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Office of the Press Secretary

For Immediate Release March 2, 1994


Partnership for Peace

The Partnership for Peace (PFP) was launched by the January 10-11 NATO Summit as the result of President Clinton's initiative. It provides a framework for enhanced political and military cooperation to prepare for and undertake multilateral crisis management activities such as peacekeeping. Summit leaders approved a Framework Document and issued an invitation to the members of the North Atlantic Cooperation Council (NACC) and other CSCE member states able and willing to contribute to join the Partnership.

How It Works

States that join PFP can assign personnel on a full- time basis to NATO Headquarters and to a Coordination Cell at Mons, Belgium (the home of SHAPE). They may participate in PFP exercises and in relevant discussions with Allies at NATO. A Steering Committee has been established to manage day-to-day PFP activities.

Each partner will inform NATO of the resources it will contribute to PFP activities and the steps it will take toward meeting PFP's political goals, including democratic control of the military and publication of defense budgets. The NATO Allies will consult with any state actively participating in PFP in the event of a direct threat to the security of that state. These consultations would not involve extension to partners of NATO's security guarantee under Article V of the North Atlantic Treaty.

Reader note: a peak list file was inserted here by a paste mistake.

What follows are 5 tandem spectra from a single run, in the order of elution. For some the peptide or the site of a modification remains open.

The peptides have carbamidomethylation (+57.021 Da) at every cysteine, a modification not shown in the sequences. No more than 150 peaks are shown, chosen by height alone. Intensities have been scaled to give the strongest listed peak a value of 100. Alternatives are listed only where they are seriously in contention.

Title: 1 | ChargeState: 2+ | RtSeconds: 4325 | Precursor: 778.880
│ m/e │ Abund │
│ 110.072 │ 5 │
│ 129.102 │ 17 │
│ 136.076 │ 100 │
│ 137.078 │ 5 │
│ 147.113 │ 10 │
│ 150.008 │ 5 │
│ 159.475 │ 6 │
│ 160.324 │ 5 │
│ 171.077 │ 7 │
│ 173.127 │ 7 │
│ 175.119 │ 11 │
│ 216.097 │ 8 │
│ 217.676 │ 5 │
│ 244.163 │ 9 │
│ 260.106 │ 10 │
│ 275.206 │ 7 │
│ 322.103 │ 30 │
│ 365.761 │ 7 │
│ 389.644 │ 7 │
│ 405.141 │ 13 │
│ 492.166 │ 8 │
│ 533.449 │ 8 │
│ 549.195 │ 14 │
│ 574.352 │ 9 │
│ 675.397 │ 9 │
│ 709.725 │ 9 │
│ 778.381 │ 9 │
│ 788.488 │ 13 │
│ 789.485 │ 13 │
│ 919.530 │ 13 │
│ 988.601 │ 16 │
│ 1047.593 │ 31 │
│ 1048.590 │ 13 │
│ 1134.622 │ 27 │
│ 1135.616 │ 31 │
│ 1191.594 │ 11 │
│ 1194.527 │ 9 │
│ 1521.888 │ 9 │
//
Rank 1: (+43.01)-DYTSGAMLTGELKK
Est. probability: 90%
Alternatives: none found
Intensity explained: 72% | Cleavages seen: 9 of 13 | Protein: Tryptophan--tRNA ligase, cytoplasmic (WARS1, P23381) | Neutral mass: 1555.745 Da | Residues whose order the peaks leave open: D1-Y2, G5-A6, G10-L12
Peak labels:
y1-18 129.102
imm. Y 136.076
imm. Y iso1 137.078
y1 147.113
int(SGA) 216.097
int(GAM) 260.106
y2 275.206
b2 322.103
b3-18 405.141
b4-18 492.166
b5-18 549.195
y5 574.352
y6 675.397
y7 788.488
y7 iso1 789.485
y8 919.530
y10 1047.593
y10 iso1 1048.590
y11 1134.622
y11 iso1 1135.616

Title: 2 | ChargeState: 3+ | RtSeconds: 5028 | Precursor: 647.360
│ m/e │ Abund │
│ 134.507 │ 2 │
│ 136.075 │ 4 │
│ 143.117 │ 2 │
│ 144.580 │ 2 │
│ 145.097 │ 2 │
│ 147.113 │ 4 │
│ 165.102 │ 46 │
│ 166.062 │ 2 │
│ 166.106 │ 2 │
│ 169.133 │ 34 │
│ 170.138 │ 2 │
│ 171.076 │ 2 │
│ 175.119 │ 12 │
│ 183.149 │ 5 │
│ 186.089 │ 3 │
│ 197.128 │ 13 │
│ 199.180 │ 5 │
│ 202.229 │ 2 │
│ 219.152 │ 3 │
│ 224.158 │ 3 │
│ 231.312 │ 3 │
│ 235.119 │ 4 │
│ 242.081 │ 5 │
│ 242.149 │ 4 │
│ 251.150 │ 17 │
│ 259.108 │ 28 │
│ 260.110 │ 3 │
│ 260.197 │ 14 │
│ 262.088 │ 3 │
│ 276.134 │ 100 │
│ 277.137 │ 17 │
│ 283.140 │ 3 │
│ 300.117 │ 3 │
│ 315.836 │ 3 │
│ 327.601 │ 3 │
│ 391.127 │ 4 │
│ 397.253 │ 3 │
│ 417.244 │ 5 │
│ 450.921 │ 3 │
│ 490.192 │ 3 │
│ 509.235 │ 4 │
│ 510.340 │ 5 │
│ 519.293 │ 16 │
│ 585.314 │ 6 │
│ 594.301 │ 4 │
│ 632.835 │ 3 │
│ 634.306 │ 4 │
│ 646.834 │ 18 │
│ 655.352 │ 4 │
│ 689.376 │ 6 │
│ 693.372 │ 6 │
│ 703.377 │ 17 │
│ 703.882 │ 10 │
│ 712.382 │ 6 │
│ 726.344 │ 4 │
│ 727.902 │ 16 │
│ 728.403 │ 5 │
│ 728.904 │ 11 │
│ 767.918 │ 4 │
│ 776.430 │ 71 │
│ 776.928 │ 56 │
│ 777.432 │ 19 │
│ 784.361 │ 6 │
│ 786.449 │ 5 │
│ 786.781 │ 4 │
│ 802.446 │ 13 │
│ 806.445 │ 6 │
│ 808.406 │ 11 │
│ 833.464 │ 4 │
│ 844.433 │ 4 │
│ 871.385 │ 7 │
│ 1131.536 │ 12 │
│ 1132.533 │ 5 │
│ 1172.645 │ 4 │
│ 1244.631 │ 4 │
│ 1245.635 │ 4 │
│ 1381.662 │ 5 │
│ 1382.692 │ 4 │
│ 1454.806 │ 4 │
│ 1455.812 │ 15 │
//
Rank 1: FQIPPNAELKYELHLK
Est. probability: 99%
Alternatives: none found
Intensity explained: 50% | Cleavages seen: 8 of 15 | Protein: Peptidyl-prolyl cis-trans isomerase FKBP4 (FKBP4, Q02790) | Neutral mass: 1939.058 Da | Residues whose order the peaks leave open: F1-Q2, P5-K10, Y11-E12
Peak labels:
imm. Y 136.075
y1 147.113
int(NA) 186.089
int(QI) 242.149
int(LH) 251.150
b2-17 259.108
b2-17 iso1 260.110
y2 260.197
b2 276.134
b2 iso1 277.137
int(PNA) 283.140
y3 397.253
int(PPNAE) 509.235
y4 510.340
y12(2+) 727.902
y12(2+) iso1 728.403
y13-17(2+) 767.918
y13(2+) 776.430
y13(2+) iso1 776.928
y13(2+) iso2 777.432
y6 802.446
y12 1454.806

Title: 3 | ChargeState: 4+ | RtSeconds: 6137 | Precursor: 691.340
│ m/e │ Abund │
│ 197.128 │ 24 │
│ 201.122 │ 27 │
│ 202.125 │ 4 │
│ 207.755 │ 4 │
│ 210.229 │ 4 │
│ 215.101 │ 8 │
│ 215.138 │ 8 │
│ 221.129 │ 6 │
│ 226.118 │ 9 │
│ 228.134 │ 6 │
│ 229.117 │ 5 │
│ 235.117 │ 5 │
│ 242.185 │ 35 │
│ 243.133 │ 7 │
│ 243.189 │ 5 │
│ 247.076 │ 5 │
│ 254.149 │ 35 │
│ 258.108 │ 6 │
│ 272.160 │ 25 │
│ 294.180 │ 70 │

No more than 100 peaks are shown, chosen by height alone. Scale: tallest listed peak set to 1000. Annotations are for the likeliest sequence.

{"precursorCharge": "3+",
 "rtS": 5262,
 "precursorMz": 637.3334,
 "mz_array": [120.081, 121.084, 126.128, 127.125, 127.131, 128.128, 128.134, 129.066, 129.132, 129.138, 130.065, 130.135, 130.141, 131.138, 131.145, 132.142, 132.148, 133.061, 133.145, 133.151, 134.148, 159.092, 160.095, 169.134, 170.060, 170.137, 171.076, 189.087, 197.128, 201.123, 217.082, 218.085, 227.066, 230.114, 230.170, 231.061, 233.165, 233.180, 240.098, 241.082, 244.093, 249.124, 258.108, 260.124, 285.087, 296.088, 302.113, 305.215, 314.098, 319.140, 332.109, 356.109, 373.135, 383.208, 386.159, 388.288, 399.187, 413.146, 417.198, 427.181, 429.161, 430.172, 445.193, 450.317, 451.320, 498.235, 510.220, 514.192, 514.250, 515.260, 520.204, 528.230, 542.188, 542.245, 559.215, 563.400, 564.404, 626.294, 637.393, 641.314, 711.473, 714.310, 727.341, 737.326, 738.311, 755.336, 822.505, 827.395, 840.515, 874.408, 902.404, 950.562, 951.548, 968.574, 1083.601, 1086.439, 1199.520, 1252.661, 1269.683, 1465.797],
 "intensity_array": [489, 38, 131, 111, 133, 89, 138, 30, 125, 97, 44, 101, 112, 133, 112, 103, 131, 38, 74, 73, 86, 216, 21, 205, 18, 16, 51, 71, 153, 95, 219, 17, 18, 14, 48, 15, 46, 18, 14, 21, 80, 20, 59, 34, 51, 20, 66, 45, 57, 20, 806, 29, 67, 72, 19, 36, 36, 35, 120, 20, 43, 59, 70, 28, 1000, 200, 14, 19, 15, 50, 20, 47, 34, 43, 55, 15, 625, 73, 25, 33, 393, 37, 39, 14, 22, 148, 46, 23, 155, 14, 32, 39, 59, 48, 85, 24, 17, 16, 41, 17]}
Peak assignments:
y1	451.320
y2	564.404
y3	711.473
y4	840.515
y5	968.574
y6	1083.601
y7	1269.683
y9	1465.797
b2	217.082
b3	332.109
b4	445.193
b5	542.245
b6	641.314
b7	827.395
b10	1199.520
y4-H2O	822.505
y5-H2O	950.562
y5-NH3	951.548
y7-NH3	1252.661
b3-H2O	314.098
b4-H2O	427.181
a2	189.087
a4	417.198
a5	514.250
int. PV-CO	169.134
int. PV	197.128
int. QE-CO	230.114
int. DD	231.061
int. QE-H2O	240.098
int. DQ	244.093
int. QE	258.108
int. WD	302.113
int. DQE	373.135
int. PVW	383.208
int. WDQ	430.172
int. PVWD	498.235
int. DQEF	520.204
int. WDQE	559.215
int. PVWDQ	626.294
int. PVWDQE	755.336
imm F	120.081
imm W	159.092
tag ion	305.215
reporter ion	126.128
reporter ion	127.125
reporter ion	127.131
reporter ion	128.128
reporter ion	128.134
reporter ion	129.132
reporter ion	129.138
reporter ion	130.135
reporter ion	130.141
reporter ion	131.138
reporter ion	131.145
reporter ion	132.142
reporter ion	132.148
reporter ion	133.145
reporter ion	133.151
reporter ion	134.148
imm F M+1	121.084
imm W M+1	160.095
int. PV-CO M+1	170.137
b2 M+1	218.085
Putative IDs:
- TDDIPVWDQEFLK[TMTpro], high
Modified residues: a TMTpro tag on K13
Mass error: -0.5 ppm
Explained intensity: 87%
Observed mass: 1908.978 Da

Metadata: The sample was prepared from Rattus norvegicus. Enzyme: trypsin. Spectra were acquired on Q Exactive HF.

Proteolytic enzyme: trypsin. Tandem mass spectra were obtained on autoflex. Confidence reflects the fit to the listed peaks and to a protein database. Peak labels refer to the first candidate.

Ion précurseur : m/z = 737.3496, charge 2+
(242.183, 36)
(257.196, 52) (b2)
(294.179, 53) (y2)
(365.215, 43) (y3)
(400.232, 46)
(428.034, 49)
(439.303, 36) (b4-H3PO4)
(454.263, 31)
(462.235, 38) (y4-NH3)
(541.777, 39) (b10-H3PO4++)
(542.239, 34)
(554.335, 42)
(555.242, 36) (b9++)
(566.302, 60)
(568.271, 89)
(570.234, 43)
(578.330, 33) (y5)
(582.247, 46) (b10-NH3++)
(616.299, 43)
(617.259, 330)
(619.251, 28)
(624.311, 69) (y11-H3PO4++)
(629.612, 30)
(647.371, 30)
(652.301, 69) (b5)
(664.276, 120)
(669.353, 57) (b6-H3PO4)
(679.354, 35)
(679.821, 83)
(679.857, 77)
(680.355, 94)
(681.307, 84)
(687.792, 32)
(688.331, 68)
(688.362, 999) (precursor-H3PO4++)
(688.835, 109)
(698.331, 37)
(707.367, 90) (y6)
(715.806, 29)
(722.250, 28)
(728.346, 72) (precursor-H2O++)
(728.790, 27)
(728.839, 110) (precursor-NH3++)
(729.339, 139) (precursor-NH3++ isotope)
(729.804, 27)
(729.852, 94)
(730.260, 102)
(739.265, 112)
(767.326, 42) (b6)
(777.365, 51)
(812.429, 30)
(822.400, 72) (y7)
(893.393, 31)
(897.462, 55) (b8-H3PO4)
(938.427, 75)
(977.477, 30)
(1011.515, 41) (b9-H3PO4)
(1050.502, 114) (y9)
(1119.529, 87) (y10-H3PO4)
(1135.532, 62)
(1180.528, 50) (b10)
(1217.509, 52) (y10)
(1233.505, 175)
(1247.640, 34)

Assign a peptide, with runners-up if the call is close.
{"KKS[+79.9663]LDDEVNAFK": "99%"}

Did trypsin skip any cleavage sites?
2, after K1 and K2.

Who Has Joined

On January 24 the Partnership Framework Document was formally opened for signature at NATO Headquarters in Brussels. As of February 28, 1994, the following states have joined the Partnership: Romania, Lithuania, Poland, Estonia, Hungary,Ukraine, Slovakia, Bulgaria, Latvia, and Albania. All of the former Warsaw Pact countries of Central and Eastern Europe have announced their intention to participate, as have Russia and most other states of the former Soviet Union. Some of the traditionally neutral nations and some states of the former Yugoslavia have also expressed interest.

NATO Expansion

The Allies have said they expect and would welcome NATO expansion on the basis of an evolutionary process that promotes stability throughout Europe and maintains the political cohesion and operational effectiveness of the Alliance. The Partnership for Peace is an important step in that process. Participation in PFP will not guarantee admission to NATO, but it will allow interested states to build a practical working relationship with NATO, to learn NATO's standard operating procedures and habits of cooperation, and to demonstrate the degree to which they are willing and able to make -- and make good on -- the solemn commitments that NATO membership requires.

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